Areas of The System Intelligence. Source: Esa Saarinen The course Philosophy and systems thinking in Aalto University. Lecture 8 – The philosophy of the whole
Continues in source:Topaasia®: Systems Intelligence -Interview of Esa Saarinen & Raimo Hämäläinen
Systems Analysis Laboratory, Aalto University
Raimo P. Hämäläinen, professor
Esa Saarinen, professor
|Test your Systems Intelligence||Suomeksi|
Systems Intelligence (SI) is a concept introduced in 2004 by the principal investigators. The research group develops the conceptual basis of this competence and studies its different forms and manifestations in personal and organizational contexts. We seek to distribute knowledge and stimulate interest in Systems Intelligence in different fields including management practices, learning organizations, education, human relationships, etc.
By Systems Intelligence we mean intelligent behaviour in the context of complex systems involving interaction and feedback. A subject acting with systems intelligence engages successfully and productively with the holistic feedback mechanisms of her environment. She perceives herself as part of the whole, the influence of the whole upon herself as well as her own influence upon the whole. Observing her own interdependency with the feedback-intensive environment, she is able to act intelligently.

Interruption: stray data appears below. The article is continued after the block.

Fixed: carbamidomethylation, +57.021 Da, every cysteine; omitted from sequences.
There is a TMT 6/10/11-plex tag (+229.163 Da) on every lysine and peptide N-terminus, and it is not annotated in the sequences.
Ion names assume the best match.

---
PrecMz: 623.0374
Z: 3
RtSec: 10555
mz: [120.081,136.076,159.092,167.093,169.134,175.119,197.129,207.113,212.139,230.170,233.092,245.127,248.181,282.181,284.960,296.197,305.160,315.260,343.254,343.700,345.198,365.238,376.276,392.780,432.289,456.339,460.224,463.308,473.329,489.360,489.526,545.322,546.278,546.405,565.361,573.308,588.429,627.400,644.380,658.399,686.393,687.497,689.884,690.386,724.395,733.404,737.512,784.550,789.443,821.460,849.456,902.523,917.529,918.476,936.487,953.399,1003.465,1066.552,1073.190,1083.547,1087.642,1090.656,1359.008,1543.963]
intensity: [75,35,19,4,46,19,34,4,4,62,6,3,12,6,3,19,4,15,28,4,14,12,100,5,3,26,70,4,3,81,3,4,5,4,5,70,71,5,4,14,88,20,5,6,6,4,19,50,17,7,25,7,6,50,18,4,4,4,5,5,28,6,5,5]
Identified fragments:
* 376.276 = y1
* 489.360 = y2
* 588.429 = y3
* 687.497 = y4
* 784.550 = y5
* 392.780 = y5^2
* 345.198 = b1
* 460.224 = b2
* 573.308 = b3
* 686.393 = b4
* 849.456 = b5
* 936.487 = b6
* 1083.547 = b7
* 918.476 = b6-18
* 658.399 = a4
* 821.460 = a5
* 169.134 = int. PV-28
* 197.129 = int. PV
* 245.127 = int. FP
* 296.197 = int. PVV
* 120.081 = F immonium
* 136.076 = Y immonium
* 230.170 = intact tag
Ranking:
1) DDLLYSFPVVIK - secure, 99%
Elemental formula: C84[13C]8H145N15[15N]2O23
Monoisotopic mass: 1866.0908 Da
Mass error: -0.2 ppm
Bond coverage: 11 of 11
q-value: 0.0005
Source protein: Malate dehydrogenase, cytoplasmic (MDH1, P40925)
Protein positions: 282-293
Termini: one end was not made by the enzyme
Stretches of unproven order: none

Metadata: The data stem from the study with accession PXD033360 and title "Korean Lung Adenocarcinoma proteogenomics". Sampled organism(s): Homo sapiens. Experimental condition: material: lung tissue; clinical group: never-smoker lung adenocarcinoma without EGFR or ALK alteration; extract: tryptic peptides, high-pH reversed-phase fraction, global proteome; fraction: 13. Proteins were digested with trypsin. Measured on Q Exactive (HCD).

|How to help organizational SI? – Systems Intelligence serious gaming tool for organizational development|
Original introduction of the concept of Systems Intelligence:
» Systems Intelligence: Connecting Engineering Thinking with Human Sensitivity, Esa Saarinen and Raimo P. Hämäläinen 2004. In Systems Intelligence – Discovering a Hidden Competence in Human Action and Organizational Life, Helsinki University of Technology, Systems Analysis Laboratory, Research Reports A88, p 9-37.
Key publications:» Systems Intelligence Inventory, J. Törmänen, R.P. Hämäläinen and E. Saarinen 2016. The Learning Organization, vol 23, issue 4, pp. 218-231. (Slides)